The Houston government announced Wednesday it will fund an additional 1,200 new single rooms in nursing homes by the end of 2027.
The province currently has 8,000 beds in 133 facilities, so the expansion represents a 15% increase in the total number of rooms available to Nova Scotians who need them.
“Too many seniors are in hospitals and at home waiting to get into long-term care,” said Barbara Adams, Minister of Seniors and Long-Term Care. “Adding more single rooms will help ensure we can meet this need now and in the future, so that Nova Scotians can continue to rely on our long-term care system to provide the care they need, if and when they need it.”
Last February, the Progressive Conservative government issued tenders to build 500 new rooms in metropolitan Halifax.
On Wednesday, the government announced that Gem Healthcare, Shannex Inc, Northwoodcare, and Rosecrest Communities have not only been awarded that work, but will also build an additional 300 rooms at undisclosed locations in Halifax, Dartmouth, Bedford, and Sackville.
Northwoodcare president Janet Simm confirmed Northwood will build about one-quarter of these new rooms.
Meanwhile, the wait for nursing home placements will continue to put pressure on hospital beds as well as family caregivers. Most of these new 800 beds are targeted to open between 2025 and 2027. In addition, the government plans to convert rooms at assisted-living complexes and some residential care facilities.
Seventy new rooms will also be added at several long-term care facilities where the previous Liberal government began the process of replacing or renovating 2,300 existing rooms to eliminate the “double-bunking” and shared rooms that allow infectious diseases such as COVID-19 and influenza to spread rapidly.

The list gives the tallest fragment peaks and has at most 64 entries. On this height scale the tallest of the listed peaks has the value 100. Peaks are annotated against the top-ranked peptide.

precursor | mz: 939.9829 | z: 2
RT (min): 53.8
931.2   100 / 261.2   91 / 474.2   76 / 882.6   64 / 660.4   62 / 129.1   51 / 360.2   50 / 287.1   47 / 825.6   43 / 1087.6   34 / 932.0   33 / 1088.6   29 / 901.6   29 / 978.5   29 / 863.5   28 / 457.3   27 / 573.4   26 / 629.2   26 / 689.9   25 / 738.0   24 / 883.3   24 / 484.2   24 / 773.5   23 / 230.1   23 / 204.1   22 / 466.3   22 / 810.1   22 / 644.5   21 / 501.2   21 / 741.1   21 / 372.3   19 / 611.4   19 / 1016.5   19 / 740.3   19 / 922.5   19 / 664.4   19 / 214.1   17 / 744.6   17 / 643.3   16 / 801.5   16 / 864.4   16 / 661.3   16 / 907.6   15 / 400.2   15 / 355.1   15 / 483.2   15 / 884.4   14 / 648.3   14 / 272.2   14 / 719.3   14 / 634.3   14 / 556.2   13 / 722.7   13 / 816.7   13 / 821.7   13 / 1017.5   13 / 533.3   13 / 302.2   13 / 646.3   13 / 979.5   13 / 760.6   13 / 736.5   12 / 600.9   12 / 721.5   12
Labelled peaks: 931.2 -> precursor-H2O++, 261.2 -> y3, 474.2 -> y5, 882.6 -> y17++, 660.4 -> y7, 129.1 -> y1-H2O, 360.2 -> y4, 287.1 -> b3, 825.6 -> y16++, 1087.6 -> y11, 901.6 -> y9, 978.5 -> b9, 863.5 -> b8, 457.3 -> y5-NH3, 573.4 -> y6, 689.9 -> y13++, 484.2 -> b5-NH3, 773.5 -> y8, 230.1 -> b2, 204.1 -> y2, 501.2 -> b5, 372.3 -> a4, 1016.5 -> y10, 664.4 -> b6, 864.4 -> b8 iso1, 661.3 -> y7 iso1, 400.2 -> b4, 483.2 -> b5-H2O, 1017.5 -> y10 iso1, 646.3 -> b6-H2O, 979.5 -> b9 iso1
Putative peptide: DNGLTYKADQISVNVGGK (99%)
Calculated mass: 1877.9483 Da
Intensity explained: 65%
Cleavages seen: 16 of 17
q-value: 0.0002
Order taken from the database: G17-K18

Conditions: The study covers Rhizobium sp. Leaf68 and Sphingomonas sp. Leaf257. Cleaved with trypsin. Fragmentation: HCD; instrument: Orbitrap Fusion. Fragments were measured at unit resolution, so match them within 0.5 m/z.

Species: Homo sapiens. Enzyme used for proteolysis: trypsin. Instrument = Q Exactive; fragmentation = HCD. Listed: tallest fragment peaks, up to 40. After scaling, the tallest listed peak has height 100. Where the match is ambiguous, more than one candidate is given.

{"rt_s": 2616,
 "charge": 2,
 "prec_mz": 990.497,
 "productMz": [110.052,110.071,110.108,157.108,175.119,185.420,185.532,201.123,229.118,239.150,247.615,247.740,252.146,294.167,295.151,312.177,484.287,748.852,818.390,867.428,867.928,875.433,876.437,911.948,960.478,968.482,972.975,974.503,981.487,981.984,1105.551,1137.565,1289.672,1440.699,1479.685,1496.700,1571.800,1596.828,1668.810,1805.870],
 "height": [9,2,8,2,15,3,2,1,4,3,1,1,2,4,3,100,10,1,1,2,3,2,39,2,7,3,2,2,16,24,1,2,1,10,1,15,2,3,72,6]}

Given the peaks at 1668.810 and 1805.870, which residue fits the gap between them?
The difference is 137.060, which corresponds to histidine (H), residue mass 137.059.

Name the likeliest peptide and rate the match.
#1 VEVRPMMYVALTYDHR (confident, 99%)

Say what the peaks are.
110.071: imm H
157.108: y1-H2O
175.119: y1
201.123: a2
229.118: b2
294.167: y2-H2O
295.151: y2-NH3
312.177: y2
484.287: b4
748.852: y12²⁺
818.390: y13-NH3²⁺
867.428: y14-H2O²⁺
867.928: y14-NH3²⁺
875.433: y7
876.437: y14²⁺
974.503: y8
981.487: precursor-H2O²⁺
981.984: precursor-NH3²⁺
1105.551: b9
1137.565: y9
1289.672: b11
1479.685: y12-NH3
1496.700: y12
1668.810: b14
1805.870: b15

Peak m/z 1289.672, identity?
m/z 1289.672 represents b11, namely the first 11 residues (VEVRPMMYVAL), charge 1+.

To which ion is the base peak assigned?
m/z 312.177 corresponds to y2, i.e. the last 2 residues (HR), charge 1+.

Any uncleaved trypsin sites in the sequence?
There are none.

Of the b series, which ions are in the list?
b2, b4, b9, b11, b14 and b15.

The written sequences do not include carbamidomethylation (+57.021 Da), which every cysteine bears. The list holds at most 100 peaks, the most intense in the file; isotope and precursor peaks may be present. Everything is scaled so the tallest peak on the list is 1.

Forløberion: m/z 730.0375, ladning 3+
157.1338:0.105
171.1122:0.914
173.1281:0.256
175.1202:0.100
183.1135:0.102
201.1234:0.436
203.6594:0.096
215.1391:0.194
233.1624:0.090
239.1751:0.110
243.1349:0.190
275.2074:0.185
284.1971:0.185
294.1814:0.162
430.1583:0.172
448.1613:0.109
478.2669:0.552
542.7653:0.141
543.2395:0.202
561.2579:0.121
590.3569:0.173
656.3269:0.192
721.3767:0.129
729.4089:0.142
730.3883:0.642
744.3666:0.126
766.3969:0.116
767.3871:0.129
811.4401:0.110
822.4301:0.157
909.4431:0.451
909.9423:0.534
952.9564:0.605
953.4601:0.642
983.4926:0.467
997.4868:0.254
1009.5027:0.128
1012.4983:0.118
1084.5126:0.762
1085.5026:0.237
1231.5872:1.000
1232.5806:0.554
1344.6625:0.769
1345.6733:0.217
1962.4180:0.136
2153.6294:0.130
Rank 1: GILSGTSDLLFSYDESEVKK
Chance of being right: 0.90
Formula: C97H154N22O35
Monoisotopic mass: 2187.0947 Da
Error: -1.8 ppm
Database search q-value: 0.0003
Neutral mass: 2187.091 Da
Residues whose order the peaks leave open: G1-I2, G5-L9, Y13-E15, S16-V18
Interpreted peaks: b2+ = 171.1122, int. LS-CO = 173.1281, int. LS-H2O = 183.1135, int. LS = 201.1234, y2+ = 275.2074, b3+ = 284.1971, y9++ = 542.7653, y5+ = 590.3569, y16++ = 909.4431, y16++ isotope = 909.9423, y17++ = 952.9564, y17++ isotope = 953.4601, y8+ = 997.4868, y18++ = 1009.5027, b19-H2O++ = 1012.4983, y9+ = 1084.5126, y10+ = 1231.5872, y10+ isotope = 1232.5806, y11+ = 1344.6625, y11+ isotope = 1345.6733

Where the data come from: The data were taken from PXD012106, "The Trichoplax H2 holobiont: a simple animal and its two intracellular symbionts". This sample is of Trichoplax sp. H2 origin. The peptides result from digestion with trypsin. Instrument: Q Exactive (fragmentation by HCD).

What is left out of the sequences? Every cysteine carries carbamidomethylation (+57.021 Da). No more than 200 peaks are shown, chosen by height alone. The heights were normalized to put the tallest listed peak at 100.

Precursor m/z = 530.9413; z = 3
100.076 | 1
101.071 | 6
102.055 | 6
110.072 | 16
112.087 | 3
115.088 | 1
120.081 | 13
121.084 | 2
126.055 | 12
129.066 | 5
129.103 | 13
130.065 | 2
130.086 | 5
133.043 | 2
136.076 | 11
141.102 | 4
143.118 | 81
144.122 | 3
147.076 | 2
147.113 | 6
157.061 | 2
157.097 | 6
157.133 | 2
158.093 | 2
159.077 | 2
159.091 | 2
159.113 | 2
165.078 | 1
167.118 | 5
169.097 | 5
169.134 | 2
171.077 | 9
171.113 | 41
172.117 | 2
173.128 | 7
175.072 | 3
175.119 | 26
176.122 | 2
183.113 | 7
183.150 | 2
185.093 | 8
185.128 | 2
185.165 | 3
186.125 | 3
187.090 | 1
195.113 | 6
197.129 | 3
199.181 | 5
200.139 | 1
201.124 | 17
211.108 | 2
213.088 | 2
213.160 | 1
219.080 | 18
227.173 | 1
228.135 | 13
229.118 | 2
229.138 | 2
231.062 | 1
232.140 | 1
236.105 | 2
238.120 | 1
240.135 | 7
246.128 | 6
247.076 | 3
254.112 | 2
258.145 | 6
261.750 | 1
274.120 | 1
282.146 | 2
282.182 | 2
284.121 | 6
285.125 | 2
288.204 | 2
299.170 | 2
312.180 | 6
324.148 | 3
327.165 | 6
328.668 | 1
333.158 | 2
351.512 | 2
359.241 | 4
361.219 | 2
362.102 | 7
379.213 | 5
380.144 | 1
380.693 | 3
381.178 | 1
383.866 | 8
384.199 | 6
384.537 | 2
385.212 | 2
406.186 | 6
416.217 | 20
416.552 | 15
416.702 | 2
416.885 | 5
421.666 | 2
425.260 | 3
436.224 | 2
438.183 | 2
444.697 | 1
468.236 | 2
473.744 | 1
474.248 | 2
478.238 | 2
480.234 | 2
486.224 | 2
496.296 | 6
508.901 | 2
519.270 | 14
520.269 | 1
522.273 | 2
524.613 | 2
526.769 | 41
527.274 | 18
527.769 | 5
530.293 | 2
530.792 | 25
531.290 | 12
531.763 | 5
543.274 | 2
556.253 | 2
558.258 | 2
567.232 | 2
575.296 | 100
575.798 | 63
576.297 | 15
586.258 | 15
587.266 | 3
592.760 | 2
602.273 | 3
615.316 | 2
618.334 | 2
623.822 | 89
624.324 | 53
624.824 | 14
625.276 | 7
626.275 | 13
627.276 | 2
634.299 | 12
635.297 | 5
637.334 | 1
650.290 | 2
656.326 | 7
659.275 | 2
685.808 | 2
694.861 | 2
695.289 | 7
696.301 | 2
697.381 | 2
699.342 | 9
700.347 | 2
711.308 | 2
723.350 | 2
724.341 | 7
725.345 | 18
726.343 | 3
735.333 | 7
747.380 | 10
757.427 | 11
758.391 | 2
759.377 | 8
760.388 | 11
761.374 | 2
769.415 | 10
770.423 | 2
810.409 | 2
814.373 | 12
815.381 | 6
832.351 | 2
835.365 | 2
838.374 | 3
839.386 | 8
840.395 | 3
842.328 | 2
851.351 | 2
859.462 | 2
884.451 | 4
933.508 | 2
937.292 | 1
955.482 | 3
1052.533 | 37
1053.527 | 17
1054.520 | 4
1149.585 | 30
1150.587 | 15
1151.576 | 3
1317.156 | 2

Adams acknowledged the expansion won’t supply enough rooms to keep pace with the demand for long-term care. There are currently 2,000 people waiting for a place in nursing homes, with 280 taking up beds in hospitals. Demographic trends predict the 225,000 seniors living in Nova Scotia now will grow to 300,000 over the next decade.
Faced with an obvious shortfall, Adams said the new rooms are just one element of the government’s approach to providing care to seniors.
“We know that we need more beds, but we also know we need to do a better investment in home care,“ Adams said. “Things like the capable program, which is a new program we announced, is going to send a nurse in for four visits and an occupational therapist in for six visits to help a family understand what the frail senior needs to stay at home…so, it’s a two-pronged approach: investing in home care at the same time we are building 1,200 extra beds in long-term care.”
Announcement greeted with mixed reviews
The province currently spends about $870 million a year to staff and operate long-term care facilities. The government estimates it will cost an extra $250 million a year to pay for staffing, heating, and food attached to the new and renovated rooms.